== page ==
Oval century with a difference
Allingham was born in Clapton in East London in 1896, his father died when he was young, his mother worked and he grew up with his grandparents until he was seven, playing cricket with a bat from the toyshop with lamp-posts for stumps. Just before he moved back with his mother in 1903, he visited The Oval to see Surrey play London County. He saw WG Grace play and make some runs (43 and 81).
Allingham remembers: "I saw WG Grace bat, you could always tell who he was by his long beard. He scored quite a lot that day but I can't remember how many."
So it was apt that, on the third day of Surrey's Championship game against Gloucestershire, WG's old county, he made the trip up from his retirement home in Brighton to see how the ground had changed. He met the club president John Edrich over lunch and recalled that they had once lived in neighbouring towns in Norfolk. Two of Surrey's youngest players, Chris Thompson and Jade Dernbach popped in for a chat and as word got around, Allingham was not short of hand shakers, autograph hunters and wellwishers.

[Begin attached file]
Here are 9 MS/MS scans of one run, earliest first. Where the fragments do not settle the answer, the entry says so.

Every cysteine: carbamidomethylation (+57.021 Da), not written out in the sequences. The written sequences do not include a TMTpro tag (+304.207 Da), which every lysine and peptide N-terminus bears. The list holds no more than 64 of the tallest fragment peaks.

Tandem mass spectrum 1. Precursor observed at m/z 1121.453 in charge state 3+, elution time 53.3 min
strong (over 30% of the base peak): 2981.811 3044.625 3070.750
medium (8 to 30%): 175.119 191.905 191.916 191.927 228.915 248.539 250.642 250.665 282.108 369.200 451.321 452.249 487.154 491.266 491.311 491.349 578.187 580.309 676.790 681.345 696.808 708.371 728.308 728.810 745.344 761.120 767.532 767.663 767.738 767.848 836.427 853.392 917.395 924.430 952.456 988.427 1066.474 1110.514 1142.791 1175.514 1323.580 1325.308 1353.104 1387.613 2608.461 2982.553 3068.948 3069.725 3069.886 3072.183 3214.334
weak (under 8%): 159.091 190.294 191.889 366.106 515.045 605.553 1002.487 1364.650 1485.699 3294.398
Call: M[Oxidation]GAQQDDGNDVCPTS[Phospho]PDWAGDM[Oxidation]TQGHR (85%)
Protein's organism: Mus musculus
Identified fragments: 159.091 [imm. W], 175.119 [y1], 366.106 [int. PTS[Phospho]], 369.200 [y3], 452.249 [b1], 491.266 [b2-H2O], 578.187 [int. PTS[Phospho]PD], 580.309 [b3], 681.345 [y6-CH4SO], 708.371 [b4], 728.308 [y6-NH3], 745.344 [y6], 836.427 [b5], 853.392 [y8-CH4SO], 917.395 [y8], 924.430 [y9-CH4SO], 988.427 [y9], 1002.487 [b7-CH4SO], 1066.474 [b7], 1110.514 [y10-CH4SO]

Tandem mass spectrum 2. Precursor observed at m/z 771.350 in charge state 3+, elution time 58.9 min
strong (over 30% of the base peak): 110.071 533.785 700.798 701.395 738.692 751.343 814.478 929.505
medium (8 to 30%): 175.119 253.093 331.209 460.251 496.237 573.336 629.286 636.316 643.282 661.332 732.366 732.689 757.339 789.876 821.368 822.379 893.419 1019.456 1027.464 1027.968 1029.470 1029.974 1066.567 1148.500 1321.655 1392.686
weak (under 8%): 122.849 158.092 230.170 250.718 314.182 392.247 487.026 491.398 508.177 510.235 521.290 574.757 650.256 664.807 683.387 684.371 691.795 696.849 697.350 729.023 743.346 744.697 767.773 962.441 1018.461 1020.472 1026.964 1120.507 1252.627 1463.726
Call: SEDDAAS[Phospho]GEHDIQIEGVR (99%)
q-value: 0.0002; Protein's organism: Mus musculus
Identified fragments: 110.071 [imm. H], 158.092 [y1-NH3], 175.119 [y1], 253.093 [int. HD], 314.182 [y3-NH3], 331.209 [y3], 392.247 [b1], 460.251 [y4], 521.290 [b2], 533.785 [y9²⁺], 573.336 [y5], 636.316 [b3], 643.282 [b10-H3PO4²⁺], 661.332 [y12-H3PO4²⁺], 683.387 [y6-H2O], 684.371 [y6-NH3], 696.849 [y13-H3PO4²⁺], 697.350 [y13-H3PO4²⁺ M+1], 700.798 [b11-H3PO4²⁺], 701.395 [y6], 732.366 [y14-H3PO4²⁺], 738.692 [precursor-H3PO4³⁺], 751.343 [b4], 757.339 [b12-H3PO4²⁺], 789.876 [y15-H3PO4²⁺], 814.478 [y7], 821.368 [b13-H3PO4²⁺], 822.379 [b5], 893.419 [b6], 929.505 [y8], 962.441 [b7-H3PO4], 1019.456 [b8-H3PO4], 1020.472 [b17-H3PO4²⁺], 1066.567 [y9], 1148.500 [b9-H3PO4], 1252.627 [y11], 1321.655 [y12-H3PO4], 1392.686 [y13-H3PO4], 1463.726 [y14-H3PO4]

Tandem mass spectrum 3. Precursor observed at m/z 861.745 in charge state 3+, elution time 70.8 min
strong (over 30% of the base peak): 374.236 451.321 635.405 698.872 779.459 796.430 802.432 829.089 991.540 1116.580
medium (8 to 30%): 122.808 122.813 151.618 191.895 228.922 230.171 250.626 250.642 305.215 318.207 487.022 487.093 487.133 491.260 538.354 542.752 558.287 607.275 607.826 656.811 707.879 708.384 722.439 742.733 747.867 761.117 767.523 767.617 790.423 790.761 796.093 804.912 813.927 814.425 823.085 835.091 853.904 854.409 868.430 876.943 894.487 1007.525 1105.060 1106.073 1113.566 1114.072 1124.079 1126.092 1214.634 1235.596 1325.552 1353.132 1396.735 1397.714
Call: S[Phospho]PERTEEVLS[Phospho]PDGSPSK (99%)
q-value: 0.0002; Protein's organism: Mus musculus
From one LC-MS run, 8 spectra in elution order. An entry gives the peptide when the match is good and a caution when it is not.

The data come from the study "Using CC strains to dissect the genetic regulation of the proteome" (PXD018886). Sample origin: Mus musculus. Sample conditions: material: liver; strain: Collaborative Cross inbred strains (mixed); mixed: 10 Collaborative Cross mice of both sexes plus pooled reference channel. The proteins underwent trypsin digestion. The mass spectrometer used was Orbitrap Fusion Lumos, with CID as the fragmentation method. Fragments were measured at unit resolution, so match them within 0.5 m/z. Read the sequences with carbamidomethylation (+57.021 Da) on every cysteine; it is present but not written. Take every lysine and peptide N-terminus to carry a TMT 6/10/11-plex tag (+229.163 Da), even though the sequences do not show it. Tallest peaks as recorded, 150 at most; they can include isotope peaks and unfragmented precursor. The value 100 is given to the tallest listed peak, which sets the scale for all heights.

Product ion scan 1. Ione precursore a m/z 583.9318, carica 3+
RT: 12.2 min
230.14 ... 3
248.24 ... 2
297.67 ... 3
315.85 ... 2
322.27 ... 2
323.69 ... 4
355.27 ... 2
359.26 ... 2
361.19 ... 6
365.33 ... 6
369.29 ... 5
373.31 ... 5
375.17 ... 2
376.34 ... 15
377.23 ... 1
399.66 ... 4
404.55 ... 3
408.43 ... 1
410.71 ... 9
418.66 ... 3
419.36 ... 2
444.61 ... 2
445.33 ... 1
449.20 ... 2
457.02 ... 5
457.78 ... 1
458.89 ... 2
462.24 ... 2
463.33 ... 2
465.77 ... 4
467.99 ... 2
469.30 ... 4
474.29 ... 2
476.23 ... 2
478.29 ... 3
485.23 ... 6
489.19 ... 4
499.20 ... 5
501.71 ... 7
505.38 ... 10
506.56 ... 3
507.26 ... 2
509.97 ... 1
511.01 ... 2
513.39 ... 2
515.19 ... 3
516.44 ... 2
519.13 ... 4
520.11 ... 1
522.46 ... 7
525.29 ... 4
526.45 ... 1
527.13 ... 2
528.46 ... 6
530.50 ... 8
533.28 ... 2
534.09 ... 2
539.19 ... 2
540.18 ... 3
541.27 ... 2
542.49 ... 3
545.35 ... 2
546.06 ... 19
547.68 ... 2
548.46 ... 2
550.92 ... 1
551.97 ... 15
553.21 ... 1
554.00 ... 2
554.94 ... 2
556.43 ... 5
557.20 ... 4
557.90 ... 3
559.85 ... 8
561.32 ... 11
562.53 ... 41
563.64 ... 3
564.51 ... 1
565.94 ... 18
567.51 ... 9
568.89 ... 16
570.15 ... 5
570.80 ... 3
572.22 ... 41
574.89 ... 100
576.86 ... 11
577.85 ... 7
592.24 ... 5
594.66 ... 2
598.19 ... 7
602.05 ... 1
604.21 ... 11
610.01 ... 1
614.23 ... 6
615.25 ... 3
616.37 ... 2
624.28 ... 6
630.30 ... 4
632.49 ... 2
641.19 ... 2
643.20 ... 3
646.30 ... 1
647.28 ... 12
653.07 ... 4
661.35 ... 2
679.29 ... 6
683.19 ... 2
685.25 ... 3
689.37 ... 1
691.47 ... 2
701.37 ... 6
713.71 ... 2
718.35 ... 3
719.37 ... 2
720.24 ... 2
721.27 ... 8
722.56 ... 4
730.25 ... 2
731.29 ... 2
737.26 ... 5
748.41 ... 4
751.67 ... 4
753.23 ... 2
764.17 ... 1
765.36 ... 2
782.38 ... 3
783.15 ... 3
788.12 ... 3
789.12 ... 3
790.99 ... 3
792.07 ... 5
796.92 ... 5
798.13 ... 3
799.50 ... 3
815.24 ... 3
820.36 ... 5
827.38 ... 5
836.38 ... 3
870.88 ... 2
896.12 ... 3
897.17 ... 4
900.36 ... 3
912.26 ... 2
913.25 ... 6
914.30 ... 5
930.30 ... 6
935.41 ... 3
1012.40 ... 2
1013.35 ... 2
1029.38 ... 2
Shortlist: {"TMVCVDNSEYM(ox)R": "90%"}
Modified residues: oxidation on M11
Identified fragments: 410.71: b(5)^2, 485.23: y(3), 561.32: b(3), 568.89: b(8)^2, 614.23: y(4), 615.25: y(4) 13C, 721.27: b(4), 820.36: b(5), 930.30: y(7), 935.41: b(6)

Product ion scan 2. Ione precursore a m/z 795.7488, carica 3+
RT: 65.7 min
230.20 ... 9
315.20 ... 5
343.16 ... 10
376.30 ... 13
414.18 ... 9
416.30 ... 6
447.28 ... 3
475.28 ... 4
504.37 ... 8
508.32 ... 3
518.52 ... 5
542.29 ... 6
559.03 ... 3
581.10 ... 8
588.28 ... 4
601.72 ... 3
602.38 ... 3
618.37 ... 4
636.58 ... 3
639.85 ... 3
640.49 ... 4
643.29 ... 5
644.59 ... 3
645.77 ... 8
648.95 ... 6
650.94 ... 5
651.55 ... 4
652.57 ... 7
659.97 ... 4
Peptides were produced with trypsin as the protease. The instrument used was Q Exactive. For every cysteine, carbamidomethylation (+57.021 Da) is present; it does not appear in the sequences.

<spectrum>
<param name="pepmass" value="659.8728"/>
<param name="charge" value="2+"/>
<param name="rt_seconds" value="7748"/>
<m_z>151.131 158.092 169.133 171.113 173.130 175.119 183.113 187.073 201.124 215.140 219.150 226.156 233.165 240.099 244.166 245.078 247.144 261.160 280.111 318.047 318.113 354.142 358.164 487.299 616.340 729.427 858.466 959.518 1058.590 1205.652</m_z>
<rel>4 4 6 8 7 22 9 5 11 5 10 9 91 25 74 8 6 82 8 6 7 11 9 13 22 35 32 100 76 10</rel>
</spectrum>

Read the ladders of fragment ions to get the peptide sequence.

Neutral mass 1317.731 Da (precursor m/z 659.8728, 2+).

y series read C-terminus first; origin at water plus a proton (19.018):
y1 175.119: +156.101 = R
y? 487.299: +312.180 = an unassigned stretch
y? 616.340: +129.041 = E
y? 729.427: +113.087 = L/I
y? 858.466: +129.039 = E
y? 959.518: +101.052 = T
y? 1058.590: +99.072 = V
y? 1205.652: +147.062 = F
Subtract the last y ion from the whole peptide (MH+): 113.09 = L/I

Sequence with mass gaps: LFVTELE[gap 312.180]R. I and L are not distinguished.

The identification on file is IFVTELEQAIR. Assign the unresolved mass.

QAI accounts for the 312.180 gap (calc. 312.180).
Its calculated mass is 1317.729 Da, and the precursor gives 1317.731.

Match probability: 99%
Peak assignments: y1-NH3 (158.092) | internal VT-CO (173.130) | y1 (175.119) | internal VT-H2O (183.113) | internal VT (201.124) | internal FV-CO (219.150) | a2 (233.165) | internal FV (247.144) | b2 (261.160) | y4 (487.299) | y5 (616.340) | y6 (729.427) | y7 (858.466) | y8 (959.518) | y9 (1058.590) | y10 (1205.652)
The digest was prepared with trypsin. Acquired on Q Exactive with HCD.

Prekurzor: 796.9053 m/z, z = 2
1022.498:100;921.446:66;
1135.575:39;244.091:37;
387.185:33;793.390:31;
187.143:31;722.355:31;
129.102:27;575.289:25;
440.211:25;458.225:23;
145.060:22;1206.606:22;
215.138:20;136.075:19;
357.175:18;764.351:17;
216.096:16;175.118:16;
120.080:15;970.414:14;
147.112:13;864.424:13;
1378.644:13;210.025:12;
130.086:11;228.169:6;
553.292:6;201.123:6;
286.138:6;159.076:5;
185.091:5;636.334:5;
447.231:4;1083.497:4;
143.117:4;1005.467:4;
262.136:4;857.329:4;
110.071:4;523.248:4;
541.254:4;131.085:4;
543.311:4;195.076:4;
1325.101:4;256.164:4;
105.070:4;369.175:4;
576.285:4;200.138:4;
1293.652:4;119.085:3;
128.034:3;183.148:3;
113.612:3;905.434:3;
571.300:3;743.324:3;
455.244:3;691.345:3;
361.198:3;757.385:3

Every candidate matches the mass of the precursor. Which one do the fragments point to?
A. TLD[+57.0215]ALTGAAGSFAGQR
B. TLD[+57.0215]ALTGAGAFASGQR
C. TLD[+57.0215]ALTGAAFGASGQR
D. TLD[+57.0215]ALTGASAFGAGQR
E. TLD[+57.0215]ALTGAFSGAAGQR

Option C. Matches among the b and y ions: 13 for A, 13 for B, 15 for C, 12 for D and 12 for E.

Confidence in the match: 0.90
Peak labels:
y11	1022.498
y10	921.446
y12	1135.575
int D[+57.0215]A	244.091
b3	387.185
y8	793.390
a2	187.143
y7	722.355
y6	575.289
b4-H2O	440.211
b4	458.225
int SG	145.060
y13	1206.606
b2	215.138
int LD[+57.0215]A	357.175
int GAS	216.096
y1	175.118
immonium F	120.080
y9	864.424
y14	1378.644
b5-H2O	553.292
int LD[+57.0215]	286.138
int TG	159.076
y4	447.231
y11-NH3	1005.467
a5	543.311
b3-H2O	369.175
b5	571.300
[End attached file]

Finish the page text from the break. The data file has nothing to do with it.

And despite the presence of television cameras, he found time to wander round the ground and soak up the atmosphere. As he was taking his stroll round the outfield, several Surrey players including the captain Mark Butcher came over to introduce themselves.
Then, as he came off the pitch, the crowd gave him a standing ovation for his unbeaten 109, which he acknowledged with a wave and a tear.